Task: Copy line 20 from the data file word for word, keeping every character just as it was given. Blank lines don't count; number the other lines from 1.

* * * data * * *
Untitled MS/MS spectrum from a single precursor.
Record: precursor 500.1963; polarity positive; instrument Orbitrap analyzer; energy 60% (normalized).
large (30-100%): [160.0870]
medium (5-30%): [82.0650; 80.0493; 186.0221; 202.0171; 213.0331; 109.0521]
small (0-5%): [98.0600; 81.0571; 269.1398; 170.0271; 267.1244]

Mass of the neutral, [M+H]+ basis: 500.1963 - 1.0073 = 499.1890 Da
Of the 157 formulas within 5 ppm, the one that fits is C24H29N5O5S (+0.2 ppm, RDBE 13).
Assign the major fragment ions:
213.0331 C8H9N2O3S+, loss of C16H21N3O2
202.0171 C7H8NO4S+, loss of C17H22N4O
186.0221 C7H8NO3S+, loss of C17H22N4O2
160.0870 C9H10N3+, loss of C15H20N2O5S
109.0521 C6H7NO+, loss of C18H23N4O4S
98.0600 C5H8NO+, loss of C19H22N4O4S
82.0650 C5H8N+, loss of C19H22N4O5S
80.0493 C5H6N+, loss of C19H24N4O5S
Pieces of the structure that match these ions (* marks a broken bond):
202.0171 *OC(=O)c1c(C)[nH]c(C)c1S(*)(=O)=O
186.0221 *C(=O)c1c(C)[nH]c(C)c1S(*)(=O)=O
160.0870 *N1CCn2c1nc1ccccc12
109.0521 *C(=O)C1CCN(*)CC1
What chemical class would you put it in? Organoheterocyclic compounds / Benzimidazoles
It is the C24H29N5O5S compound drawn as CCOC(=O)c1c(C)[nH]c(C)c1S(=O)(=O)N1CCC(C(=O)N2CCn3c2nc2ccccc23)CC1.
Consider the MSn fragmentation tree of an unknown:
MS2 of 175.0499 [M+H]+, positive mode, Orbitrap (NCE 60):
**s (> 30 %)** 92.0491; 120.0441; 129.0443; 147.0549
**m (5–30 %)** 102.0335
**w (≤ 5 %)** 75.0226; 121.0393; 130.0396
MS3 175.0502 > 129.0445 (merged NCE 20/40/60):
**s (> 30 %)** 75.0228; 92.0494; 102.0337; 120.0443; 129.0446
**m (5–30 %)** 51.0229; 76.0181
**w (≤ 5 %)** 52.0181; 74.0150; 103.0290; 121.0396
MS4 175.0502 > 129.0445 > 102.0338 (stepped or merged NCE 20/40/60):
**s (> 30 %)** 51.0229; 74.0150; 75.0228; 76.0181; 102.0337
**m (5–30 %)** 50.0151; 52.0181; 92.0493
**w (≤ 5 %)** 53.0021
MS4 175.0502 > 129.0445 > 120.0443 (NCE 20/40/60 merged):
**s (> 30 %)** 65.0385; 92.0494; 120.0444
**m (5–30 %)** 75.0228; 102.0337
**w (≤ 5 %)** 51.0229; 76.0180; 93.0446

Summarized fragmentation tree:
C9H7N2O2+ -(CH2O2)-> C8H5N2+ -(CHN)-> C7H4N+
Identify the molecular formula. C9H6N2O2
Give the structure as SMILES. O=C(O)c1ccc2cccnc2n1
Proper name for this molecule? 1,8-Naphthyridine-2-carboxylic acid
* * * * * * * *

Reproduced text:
160.0870 *N1CCn2c1nc1ccccc12